Maybe you’ve noticed that President Trump is impossible to escape these days. I mean this mostly figuratively, because — as of this writing — he hasn’t federalized law enforcement or fired up up mass deportation squads. He is impossible to escape as a topic of discussion, as context, as the sometimes unspoken counterpoint to an otherwise garden-variety conversation or action.
That sense of looming presence (not so much Big Brother as a foul odor you just can’t mask) has created an industry of “subtweeting” Trump, even when the statement or gesture in question takes place away from the president’s digital playground. There’s the Top Chef restaurateur who has appended a supportive message about the immigrants who work in his kitchen to the bottom of every check. There was Meryl Streep’s he-who-shall-not-be-named acceptance speech and the more pugilistic and oblique one from the Stranger Things sheriff. On Twitter itself, the Department of Defense nonchalantly counseled followers, "Social media postings sometimes provide an important window into a person’s #mentalhealth. Know what to look for," while the official Merriam-Webster account is an almost daily commentary on the new regime.
Even Fox News has gotten in on the Trump subtweeting, it seems. A story on the “emerging alt-left” cited an “anti-Trump graffiti spree” as proof of the gang’s thuggishness. But what did this "gang" actually write on the wall? “No fascist USA” — if Fox thinks that’s an anti-Trump message, we agree on more than I thought.
And, of course, there was the Super Bowl, where the Trump Question turned Lady Gaga’s anodyne halftime show — for those who wanted to see something — into either a defiant show of strength or a celebration of unity depending on the politics of the observer. And then there were the ads. Not a single one mentioned the president’s name, yet many appeared to be about him (or us). One standout? The Coca-Cola commercial that zinged heartstrings with a multilingual rendition of “America the Beautiful.” Trump critics embraced it as an explicit renunciation of the president:
But the ad predates the Muslim travel ban by three years. Its age doesn’t make the ad any less relevant, but it does undermine the argument that it’s Trump’s antagonists who have made popular culture political. Popular culture hasn’t changed much at all. Politics has.
That those outside the standard political arena should “stick to sports” (or music or movies) is a common conservative bromide, of course. They complain that politics ruins our collective experience, steals away the potential joy we might feel at leaving the real world behind. One recent New York Times op-ed warned that should entertainers "express a strong political opinion, they lessen something important entertainment provides: a break from the ardent and all-encompassing politics that have left Americans feeling divided, anxious, and angry." And here I thought that it was elites not paying attention to the wounded feelings of real Americans that made middle-class white people turn out for Trump.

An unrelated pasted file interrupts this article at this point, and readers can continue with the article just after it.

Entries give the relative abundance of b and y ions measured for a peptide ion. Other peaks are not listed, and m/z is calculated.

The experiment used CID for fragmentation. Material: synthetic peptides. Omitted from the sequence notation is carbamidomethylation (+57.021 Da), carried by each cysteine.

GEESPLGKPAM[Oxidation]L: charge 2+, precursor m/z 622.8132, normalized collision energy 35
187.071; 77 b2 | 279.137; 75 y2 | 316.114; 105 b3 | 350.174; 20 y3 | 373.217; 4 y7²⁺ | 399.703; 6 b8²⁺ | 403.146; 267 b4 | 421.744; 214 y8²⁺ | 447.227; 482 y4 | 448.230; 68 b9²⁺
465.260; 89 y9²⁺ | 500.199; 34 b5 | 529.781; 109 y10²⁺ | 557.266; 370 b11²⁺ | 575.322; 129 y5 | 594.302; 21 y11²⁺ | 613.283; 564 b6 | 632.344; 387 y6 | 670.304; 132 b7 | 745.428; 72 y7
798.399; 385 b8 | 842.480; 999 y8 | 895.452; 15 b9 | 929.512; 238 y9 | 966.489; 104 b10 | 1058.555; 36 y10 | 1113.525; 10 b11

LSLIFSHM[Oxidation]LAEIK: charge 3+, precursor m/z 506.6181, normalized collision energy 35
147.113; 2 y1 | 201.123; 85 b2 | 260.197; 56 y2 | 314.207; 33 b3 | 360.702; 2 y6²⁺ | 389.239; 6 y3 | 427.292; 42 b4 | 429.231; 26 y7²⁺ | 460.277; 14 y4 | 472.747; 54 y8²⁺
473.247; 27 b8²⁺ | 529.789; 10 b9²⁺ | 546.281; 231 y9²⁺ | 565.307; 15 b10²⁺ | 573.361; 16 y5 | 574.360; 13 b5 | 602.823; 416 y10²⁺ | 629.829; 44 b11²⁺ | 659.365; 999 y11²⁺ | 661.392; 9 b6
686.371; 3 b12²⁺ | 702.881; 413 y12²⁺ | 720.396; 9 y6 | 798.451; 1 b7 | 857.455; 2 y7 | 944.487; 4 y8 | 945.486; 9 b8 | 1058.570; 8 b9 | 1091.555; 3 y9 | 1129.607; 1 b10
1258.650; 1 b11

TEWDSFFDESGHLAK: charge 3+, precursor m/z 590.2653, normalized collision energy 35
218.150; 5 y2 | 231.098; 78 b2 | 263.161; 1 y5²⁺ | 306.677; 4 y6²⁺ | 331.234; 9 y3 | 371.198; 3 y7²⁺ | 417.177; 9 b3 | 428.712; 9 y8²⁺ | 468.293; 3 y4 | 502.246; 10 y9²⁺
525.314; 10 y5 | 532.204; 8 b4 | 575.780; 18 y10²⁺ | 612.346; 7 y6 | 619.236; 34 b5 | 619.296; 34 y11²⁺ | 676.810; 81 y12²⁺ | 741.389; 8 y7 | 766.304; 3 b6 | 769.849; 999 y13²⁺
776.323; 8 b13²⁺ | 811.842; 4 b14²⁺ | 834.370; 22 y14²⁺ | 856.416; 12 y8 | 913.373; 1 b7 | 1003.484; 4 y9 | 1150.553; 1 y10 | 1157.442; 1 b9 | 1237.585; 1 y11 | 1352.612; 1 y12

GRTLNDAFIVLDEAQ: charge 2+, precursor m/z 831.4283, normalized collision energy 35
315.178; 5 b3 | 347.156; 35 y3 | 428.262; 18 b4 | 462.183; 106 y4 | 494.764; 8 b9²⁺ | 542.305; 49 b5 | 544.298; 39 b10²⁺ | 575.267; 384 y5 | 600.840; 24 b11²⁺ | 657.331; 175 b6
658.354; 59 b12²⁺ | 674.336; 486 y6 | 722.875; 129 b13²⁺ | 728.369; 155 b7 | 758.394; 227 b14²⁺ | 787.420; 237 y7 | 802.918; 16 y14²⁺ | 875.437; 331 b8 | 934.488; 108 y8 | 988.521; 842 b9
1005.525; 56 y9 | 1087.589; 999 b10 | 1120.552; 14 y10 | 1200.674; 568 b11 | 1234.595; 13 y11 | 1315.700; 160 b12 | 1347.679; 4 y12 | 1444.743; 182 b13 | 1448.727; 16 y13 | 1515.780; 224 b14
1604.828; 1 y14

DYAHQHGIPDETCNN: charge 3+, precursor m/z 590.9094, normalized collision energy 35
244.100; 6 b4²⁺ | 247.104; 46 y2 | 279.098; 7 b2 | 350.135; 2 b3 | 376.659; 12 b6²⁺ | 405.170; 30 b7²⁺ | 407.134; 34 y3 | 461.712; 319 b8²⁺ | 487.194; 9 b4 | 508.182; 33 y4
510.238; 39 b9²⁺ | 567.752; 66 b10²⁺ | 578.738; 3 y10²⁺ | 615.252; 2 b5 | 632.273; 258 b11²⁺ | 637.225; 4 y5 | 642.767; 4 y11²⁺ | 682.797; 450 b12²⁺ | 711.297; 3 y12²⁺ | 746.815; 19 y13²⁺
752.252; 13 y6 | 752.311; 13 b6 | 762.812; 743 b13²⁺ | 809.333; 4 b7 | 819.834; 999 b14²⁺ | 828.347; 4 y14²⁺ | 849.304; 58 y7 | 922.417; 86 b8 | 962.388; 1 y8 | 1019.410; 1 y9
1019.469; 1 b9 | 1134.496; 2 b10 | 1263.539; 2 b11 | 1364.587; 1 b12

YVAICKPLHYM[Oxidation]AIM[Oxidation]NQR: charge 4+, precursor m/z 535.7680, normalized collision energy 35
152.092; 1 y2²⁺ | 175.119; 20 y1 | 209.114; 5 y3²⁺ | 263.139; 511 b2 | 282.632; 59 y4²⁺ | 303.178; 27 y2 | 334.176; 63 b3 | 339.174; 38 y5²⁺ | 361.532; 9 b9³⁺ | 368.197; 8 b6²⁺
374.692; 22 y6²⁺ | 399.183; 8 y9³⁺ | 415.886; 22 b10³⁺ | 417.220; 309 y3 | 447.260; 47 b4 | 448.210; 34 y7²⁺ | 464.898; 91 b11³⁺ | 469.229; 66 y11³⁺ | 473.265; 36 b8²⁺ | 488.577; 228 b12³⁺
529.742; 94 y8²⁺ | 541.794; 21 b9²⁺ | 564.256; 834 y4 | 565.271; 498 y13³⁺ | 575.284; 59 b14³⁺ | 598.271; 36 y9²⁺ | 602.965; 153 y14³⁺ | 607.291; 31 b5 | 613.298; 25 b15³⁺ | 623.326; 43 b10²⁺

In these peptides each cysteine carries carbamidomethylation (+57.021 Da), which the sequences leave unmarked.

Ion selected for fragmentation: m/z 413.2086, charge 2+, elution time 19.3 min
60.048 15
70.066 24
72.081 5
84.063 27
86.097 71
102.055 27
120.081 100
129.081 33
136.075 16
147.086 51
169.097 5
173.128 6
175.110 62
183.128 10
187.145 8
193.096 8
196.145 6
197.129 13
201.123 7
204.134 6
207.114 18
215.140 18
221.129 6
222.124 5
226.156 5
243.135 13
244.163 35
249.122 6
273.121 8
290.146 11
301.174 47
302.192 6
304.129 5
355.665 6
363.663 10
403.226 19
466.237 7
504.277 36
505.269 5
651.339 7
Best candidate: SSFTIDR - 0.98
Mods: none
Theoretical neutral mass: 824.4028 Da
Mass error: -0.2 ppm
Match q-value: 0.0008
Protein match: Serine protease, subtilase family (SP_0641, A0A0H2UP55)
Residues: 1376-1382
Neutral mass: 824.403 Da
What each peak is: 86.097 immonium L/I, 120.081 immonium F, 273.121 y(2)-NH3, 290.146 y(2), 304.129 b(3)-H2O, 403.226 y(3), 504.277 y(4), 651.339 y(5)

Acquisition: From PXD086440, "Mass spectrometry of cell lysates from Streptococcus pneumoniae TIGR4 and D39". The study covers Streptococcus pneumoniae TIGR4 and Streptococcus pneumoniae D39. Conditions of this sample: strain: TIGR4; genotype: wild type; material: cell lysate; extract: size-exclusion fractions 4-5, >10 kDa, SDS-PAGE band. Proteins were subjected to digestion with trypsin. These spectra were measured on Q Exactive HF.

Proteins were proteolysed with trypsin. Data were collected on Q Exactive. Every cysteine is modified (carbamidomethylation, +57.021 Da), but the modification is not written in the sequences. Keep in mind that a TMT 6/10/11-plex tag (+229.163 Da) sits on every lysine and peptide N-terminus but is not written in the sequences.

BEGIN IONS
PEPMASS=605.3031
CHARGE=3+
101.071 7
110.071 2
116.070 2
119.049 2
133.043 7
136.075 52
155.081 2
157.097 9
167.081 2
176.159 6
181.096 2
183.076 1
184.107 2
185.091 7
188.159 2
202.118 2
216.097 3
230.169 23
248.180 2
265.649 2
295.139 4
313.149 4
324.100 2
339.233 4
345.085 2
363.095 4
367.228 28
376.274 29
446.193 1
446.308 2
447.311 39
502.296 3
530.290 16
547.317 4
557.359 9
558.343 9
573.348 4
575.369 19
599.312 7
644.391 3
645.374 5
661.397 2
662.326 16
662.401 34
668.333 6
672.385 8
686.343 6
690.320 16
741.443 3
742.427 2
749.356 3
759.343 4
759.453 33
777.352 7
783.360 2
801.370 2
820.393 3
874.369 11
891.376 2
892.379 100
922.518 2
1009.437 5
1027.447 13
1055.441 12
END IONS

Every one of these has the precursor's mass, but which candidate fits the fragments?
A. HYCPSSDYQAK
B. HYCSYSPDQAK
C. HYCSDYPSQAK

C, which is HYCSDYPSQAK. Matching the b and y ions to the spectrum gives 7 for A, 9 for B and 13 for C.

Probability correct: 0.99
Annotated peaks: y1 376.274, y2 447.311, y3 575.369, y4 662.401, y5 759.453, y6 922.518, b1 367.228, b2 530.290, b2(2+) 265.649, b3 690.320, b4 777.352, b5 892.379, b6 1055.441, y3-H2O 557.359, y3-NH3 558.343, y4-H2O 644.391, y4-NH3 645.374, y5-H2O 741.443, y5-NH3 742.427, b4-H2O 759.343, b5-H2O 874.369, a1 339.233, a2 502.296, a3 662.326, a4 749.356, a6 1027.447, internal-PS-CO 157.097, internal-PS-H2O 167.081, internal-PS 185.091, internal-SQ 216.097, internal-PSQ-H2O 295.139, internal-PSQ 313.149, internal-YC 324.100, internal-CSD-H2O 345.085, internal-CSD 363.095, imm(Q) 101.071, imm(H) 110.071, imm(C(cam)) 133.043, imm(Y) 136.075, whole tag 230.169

This criticism also seems to ignore the fact that our president is himself an entertainer, someone who brought all the tricks and gimmicks of prime time to the campaign stage — including a willingness to fictionalize when facts aren't quite entertaining enough. Trump's critics didn't make politics "all-encompassing"; Trump made sure entertainment encompassed politics.
What such naysayers are really asking for is the comfort of the status quo, and for permission to forget or deny that politics doesn’t stop at the TV’s edge. Sometimes even the celebrities who transport our attention don’t have the luxury of escapism. As Nigel Hayes, a star player at the University of Wisconsin and Black Lives Matter supporter, once said when asked about fans’ responses to his activism: “I’ll be black more of my life than I’ll be a professional basketball player.” This week, Patriots tight end Martellus Bennett responded to critics of his decision to skip the traditional White House visit with an epic Twitterstorm on the fullness of his identity.
When people say they want to keep “politics” out of their entertainment, they’re asking to not be made uncomfortable. It’s a subtle twist on the old saw that “to the privileged, justice feels like oppression”: “To the privileged, injustice feels like changing the channel.”
There aren’t many progressives who argue against the politicization of popular culture. I can already hear the conservative counter: It’s because progressives already have popular culture on their side. But the reason that progressives have embraced the cultural Trump subtweet is that pop culture is pretty much all we have. You might say we won the popular vote.
The stakes are too high to pretend that politics is an intrusion. To not explicitly acknowledge the world around us is a political choice as well. Silence never speaks louder than when it accompanies human tragedy. Imagine someone giving an Oscar speech in a burning auditorium. Would it be overly political to shout “fire”?